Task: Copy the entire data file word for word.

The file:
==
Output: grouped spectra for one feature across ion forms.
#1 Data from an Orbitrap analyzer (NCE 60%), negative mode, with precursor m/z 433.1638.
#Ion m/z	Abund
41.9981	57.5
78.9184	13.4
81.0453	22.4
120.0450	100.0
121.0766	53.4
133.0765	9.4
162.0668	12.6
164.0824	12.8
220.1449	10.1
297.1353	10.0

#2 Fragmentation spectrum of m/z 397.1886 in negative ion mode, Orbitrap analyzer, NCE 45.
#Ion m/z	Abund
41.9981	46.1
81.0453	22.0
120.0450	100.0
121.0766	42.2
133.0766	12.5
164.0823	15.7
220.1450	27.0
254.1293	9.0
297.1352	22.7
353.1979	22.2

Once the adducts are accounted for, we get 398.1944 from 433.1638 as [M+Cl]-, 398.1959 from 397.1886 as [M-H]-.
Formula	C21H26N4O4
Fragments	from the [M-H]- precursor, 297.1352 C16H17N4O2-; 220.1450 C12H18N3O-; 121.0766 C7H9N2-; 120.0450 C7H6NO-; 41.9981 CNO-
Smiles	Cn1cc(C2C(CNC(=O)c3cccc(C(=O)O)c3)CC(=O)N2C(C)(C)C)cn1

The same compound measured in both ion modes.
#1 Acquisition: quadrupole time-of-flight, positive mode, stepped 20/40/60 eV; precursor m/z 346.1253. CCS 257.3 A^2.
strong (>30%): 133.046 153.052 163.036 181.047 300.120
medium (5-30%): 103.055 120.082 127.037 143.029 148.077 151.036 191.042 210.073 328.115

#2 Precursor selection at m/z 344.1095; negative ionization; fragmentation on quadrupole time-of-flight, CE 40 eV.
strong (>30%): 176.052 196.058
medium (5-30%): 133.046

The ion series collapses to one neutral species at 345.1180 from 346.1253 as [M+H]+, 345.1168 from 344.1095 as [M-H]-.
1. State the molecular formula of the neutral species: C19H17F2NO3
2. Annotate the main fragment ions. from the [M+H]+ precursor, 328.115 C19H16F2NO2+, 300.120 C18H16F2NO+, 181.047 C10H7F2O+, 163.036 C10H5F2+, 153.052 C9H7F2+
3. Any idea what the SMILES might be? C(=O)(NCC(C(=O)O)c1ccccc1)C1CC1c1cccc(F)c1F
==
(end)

Output: grouped spectra for one feature across ion forms.
#1 Data from an Orbitrap analyzer (NCE 60%), negative mode, with precursor m/z 433.1638.
#Ion m/z	Abund
41.9981	57.5
78.9184	13.4
81.0453	22.4
120.0450	100.0
121.0766	53.4
133.0765	9.4
162.0668	12.6
164.0824	12.8
220.1449	10.1
297.1353	10.0

#2 Fragmentation spectrum of m/z 397.1886 in negative ion mode, Orbitrap analyzer, NCE 45.
#Ion m/z	Abund
41.9981	46.1
81.0453	22.0
120.0450	100.0
121.0766	42.2
133.0766	12.5
164.0823	15.7
220.1450	27.0
254.1293	9.0
297.1352	22.7
353.1979	22.2

Once the adducts are accounted for, we get 398.1944 from 433.1638 as [M+Cl]-, 398.1959 from 397.1886 as [M-H]-.
Formula	C21H26N4O4
Fragments	from the [M-H]- precursor, 297.1352 C16H17N4O2-; 220.1450 C12H18N3O-; 121.0766 C7H9N2-; 120.0450 C7H6NO-; 41.9981 CNO-
Smiles	Cn1cc(C2C(CNC(=O)c3cccc(C(=O)O)c3)CC(=O)N2C(C)(C)C)cn1

The same compound measured in both ion modes.
#1 Acquisition: quadrupole time-of-flight, positive mode, stepped 20/40/60 eV; precursor m/z 346.1253. CCS 257.3 A^2.
strong (>30%): 133.046 153.052 163.036 181.047 300.120
medium (5-30%): 103.055 120.082 127.037 143.029 148.077 151.036 191.042 210.073 328.115

#2 Precursor selection at m/z 344.1095; negative ionization; fragmentation on quadrupole time-of-flight, CE 40 eV.
strong (>30%): 176.052 196.058
medium (5-30%): 133.046

The ion series collapses to one neutral species at 345.1180 from 346.1253 as [M+H]+, 345.1168 from 344.1095 as [M-H]-.
1. State the molecular formula of the neutral species: C19H17F2NO3
2. Annotate the main fragment ions. from the [M+H]+ precursor, 328.115 C19H16F2NO2+, 300.120 C18H16F2NO+, 181.047 C10H7F2O+, 163.036 C10H5F2+, 153.052 C9H7F2+
3. Any idea what the SMILES might be? C(=O)(NCC(C(=O)O)c1ccccc1)C1CC1c1cccc(F)c1F